Tightening the LSE’s listing rules – Is it in the minorities’ interests?

Asset managers are pressuring UK regulators to tighten listing standards in the wake of a perceived compromise of corporate governance principles subsequent to the successful entry of some new entities on to the London Stock Exchange.

The Association of British Insurers response called on the FSA to go further, voicing concern that “an erosion of standards of listing in recent years … has impacted on the quality of the leading UK stock market indices to the detriment of savers and investors”.

An assistant director of capital markets at the ABI cited a more recent example of several flotations on the LSE by foreign-based natural resources companies in which existing shareholders retained an overwhelming majority of the equity duly flouting the 25% free float regulations.

The Financial Services Authority, subsequent to an inquiry into proposed listing rule changes in Jan 2012, documented a number of debatable amendments including for clamping down on reverse takeovers to avoid their being used as a “back door” route into the FTSE 100, as well as giving minority investors greater power to veto resolutions.

Without derogating into a discussion around the technicalities of free floats-those shares issued by the company that should from a regulatory point of view be available for trading in the market and the complex weighting mechanisms applied thereto by the various stock exchanges, I think it is more important to pick up on the issue of minority shareholders and their voting rights –something which is touched upon in the King Report on Corporate Governance for South Africa 2009 and further elaborated on in the Companies Act 71 of 2008.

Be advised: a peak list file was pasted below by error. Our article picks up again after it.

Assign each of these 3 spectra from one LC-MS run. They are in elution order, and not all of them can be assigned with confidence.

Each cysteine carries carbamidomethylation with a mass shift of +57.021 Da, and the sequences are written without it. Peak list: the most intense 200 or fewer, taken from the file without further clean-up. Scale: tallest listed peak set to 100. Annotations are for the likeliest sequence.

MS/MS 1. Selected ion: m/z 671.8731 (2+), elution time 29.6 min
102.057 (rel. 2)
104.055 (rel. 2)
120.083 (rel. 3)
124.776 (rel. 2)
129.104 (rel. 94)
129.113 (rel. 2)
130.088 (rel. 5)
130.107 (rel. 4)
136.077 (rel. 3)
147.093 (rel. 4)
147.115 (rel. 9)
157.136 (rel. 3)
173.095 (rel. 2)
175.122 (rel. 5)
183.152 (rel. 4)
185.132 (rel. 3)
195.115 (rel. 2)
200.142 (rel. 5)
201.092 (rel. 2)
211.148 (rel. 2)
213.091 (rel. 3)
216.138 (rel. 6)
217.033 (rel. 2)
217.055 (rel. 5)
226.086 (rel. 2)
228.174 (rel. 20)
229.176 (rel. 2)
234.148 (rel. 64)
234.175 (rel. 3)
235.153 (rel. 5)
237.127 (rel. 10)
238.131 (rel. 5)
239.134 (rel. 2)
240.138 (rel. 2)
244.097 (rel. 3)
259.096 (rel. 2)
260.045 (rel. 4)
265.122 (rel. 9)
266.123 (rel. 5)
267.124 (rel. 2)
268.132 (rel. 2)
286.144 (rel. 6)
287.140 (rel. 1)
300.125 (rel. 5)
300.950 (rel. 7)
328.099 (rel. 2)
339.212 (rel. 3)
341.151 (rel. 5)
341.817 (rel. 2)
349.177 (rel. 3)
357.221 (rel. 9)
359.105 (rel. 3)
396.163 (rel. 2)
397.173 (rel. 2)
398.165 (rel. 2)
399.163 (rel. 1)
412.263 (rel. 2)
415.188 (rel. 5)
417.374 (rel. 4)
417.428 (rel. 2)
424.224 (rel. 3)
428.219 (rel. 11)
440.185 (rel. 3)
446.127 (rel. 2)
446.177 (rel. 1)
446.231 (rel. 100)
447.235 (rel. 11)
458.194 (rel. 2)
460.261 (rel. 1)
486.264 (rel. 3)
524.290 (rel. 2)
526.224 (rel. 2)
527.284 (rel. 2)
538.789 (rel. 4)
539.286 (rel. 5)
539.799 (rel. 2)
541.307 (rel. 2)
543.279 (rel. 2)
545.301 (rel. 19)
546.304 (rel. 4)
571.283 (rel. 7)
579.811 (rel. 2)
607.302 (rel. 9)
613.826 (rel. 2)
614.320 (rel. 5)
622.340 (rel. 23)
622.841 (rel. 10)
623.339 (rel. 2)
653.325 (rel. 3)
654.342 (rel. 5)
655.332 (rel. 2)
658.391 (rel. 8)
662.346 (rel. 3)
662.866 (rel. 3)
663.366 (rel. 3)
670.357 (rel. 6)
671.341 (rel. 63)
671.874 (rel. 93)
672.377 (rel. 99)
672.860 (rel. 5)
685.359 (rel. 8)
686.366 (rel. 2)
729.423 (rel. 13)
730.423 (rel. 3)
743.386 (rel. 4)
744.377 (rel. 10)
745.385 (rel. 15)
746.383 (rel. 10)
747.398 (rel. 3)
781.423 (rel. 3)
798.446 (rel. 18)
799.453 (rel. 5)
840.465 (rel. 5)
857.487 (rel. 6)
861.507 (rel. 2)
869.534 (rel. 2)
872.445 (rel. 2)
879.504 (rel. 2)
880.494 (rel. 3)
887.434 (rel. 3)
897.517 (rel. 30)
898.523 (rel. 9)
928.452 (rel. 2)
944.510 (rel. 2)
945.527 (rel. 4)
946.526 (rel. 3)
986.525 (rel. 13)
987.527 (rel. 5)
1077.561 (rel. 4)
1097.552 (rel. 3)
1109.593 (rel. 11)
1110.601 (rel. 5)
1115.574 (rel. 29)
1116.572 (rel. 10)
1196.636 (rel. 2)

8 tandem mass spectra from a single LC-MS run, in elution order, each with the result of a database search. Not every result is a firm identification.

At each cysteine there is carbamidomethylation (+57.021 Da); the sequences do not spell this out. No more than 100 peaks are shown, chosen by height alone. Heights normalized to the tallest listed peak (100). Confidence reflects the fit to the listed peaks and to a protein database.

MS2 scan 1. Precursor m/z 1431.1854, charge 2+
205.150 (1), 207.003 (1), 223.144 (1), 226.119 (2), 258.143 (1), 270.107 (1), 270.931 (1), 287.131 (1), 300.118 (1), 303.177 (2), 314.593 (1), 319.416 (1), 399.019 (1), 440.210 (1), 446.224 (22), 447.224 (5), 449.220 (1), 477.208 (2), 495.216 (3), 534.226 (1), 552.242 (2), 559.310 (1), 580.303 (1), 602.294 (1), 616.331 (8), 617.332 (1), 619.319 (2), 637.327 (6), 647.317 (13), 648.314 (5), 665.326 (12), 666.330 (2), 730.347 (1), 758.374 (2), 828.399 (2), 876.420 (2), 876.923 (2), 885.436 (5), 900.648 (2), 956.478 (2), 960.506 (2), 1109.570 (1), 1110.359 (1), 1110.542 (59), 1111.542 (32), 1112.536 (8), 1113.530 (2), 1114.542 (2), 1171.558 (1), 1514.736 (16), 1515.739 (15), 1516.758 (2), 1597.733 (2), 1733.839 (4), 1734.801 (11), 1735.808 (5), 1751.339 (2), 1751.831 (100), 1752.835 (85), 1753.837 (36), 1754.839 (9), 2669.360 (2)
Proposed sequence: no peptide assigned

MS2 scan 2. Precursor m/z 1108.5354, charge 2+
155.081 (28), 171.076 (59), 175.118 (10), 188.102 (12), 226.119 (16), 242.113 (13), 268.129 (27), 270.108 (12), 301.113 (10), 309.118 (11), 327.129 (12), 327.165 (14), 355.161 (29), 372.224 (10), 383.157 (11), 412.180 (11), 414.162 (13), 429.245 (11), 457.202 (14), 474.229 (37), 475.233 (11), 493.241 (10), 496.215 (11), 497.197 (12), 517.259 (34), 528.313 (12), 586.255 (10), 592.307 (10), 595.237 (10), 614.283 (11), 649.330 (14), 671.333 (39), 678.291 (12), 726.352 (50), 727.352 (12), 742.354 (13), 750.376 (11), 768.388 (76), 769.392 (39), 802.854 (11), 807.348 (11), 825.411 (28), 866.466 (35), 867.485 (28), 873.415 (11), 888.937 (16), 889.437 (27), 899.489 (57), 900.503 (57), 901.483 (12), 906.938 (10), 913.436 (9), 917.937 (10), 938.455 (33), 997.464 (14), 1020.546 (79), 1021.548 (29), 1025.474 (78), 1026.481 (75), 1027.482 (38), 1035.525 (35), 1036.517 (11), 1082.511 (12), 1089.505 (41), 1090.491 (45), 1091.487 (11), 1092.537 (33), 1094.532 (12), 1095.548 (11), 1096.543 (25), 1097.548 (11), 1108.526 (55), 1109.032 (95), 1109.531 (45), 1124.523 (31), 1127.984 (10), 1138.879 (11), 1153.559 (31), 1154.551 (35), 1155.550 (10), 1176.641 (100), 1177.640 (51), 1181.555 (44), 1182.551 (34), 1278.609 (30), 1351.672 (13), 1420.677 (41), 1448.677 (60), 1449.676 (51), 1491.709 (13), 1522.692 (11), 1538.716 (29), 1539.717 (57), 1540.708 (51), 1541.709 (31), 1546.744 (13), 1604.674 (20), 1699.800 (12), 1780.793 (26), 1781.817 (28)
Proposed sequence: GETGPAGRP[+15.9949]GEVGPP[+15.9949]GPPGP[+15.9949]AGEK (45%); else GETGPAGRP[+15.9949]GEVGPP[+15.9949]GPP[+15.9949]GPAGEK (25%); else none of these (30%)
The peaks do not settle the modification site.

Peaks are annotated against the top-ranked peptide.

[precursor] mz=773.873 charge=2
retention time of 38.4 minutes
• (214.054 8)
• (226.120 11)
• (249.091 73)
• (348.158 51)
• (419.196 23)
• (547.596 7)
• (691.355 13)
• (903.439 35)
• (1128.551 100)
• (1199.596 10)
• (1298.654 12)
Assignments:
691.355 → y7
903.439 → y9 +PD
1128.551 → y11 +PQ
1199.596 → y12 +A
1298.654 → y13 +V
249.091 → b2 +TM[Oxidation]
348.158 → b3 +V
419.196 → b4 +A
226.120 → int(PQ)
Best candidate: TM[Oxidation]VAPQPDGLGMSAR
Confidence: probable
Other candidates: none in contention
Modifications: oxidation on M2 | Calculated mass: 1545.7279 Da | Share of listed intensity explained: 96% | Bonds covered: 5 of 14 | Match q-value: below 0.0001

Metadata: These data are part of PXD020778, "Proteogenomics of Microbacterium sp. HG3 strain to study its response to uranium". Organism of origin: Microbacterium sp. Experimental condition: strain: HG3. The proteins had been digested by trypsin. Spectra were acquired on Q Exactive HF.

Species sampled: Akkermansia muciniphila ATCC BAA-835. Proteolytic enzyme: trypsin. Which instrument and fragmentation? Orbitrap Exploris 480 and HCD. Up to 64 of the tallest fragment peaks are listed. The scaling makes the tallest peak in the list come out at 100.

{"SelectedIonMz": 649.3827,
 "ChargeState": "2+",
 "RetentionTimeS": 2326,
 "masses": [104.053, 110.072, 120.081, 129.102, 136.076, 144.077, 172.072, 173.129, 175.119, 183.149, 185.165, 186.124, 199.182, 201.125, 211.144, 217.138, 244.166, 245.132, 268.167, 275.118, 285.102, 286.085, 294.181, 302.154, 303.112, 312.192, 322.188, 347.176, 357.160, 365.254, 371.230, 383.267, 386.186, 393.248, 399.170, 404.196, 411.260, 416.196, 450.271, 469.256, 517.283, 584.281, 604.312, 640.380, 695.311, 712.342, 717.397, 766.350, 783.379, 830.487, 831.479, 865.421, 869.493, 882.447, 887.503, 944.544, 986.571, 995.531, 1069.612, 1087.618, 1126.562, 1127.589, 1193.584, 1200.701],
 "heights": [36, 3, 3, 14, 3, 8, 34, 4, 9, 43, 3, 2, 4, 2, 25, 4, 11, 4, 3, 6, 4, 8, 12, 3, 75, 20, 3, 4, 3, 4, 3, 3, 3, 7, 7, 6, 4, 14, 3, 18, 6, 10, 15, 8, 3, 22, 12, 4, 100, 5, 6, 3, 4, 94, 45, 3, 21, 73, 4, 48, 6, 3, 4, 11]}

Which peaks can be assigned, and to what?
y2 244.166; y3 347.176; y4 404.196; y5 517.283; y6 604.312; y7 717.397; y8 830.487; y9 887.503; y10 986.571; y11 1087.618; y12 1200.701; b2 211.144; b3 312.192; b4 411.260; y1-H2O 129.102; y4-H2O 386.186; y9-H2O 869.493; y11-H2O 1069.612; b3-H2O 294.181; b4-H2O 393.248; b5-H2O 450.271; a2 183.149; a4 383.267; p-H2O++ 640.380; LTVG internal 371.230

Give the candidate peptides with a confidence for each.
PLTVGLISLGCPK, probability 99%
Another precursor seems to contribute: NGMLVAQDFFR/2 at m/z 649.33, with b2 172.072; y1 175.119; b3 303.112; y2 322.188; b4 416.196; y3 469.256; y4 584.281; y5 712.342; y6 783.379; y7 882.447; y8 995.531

King III states that there must be equitable treatment of all holders of the same class of shares issued by the company as regards those shares, including minorities, and between holders of different classes of shares in the company, except where it is necessary to protect the interests of the shareholders of those classes that have a priority in ranking. It goes on to say that minority shareholders should be protected from abusive actions by or in the interests of the controlling shareholder.

The New Companies Act 71 of 2008 goes on to detail the types of protection offered to minorities. The starting point is the codification of the fiduciary duties of directors who are liable for damages as a result of the contravention thereof. The first type of protection offered by the Act enables the minority shareholders to institute action against directors should they suffer damages due to a director’s breach of his fiduciary duties.

Statutory relief is also available to minority shareholders in the event of oppressive or prejudicial conduct, or abuse of separate juristic personality of the company. The new Act further provides for an application to determine or protect a shareholder’s rights or to rectify harm done to a shareholder. This it must be said is in addition to the available common law and statutory remedies. Other new statutory remedies for minority shareholders introduced in the new Act allow for dissenting minorities to request a court to review a fundamental transaction – a merger or takeover. Lastly, the new Act allows any shareholder to apply to court in order to declare a director to be delinquent or under probation.

Given the alignment with the UK companies Act 2006 which similarly echoes the enforcement of directors duties by minority shareholders, it seems strange that the FSA would conduct a fundamental review which would look to give minority investors greater power to veto resolutions.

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